What Is a Legal Separation?
A legal separation is a court-ordered arrangement whereby a married couple lives apart, leading separate lives. A legal separation is a popular alternative to a divorce when the parties are unsure of the state of their marriage but want to establish financial boundaries and responsibilities, such as separation of assets, custody of dependents, and child support. However, for those who want a divorce, a legal separation may be required before a judge grants a divorce.
- A legal separation is a court-ordered agreement in which a married couple lives separate lives, usually by living apart.
- The separation court order may specify financial obligations, child custody and visitation agreements, and child support.
- A legal separation is preferred over divorce for some people because of religious beliefs, financial reasons, and for the benefit of minor children.
- Separated spouses may be entitled to certain benefits although legally separated.
How a Legal Separation Works
Although the reasons for seeking a legal separation vary, there are some common ones worth noting. Some religions prohibit married couples from divorcing; a legal separation grants most of the benefits of a divorce without compromising religious tenets. Also, those unsure of their marital future may opt for a legal separation, hoping for a reconciliation. Couples with minor children often cite that a legal separation is more ideal for their children than a divorce. Although the parents function as a separate unit, the family may remain together, maintaining stability and order, for the most part. Another reason for opting for this arrangement is to retain health and retirement benefits.
Many couples choose to separate without a court order as it is simpler and avoids costly legal proceedings. The growing trend towards informal separations and no-fault divorces is making the formal legal separation process increasingly rare.
Once the actual date of separation is determined, it freezes a spouse’s ability to freely spend money from a joint credit card or bank account. It also limits control over other assets like properties and vehicles.
Each spouse becomes legally responsible for his or her debt after the date of separation.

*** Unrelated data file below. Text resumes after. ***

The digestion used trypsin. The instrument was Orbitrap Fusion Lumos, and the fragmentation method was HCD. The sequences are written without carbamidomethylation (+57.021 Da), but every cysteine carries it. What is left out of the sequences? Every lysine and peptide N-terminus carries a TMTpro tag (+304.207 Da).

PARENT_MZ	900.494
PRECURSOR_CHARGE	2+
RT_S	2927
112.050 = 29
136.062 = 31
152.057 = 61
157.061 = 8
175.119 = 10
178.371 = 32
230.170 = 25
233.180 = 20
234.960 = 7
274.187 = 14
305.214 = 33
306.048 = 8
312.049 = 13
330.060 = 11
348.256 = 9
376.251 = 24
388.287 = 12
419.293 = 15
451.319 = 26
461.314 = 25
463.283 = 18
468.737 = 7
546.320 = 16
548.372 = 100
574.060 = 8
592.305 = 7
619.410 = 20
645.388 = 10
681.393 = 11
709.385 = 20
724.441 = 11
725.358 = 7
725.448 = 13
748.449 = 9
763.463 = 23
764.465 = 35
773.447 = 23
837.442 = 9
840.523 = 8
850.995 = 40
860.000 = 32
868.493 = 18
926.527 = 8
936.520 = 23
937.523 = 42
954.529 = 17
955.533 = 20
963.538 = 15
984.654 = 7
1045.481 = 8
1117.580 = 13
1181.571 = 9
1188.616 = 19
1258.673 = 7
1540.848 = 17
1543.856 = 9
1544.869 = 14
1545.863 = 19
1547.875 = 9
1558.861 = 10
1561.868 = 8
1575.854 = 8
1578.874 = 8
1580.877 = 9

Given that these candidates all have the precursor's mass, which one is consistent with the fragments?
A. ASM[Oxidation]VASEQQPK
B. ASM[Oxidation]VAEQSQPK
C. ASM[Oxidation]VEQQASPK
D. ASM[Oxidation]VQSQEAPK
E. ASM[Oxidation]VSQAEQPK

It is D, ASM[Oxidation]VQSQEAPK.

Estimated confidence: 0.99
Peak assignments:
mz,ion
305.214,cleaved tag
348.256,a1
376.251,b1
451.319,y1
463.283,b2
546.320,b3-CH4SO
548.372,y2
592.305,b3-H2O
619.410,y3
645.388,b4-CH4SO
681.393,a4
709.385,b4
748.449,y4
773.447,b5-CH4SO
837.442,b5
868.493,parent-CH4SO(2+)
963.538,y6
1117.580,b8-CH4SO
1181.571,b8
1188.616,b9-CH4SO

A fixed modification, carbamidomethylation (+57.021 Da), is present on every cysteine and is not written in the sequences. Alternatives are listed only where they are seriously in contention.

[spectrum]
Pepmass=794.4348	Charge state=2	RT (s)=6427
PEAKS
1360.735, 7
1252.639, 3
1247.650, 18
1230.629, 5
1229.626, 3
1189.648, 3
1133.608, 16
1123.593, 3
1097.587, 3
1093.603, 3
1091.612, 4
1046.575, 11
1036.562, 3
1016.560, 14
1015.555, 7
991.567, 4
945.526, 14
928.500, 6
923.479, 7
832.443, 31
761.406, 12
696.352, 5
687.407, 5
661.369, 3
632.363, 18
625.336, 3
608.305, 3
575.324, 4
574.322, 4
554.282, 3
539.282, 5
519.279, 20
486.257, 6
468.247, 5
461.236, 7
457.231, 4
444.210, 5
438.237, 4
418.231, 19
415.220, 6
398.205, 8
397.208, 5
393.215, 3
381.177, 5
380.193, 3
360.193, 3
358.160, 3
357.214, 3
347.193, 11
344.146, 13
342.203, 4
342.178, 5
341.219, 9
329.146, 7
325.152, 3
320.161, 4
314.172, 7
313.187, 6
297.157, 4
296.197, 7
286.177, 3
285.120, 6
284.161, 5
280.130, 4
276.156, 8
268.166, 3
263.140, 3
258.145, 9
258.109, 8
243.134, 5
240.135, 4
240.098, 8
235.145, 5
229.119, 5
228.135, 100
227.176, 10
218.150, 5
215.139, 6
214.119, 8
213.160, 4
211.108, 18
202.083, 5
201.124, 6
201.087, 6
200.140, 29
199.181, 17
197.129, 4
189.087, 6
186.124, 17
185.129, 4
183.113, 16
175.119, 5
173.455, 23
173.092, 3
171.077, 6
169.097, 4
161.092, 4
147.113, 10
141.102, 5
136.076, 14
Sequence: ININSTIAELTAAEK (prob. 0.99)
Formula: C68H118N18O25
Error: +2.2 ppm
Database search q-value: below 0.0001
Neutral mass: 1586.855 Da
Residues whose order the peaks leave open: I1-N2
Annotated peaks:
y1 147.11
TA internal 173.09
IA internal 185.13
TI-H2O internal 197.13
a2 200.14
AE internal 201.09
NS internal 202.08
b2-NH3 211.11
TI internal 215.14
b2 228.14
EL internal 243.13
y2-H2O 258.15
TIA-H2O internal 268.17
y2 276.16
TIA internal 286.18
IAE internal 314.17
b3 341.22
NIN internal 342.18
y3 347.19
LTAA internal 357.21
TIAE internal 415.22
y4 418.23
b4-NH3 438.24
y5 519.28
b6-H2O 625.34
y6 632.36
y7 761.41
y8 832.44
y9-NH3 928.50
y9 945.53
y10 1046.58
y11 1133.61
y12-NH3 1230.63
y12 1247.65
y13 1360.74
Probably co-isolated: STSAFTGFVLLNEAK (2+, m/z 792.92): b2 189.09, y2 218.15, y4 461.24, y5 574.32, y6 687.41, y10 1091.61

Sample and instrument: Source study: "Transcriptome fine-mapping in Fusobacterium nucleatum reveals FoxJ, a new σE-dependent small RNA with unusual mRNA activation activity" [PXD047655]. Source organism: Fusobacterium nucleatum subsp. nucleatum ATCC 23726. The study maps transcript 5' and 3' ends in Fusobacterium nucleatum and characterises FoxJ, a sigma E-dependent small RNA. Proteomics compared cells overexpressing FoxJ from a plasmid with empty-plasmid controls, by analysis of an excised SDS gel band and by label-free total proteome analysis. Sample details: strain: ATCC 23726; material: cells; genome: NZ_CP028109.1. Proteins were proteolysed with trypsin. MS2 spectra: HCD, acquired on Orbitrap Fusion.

It’s important to treat a legal separation as seriously as a divorce as both are orders of the court, containing duties and obligations that each party must legally uphold. If the couple later divorces, judges may consider the details of the separation agreement when ruling on a divorce
Other Types of Separation
Unlike a legal separation, a trial separation is an informal decision by a couple to temporarily separate. As the name suggests, couples use this approach when they aren't entirely certain about the separation and want to test whether or not a separation is right for them.
Permanent separation is considered by some as the stage preceding a legal separation. Unlike a trial separation, at this point, the couple has decided to separate permanently and there is no hope for reconciliation. However, for whatever reason, perhaps due to health insurance issues, costs, or just laziness, the couple has not made the action to mark the separation in court.
Benefits of Legal Separation
For some, reaching their 10th anniversary is a monumental occasion, but it is also a milestone when future benefits are impacted. If deciding to part ways, a legal separation may keep benefit entitlements intact. For example, military spouses must remain married for a decade to take advantage of the benefits provided by the Uniformed Services Former Spouse Protection Act.
Also, remaining married for at least 10 years means being able to take advantage of certain spousal social security benefits. If at retirement, your spouse will draw more social security than you, it is beneficial to remain married for a minimum of 10 years so you can draw a larger sum by drawing on your spouse's social security retirement.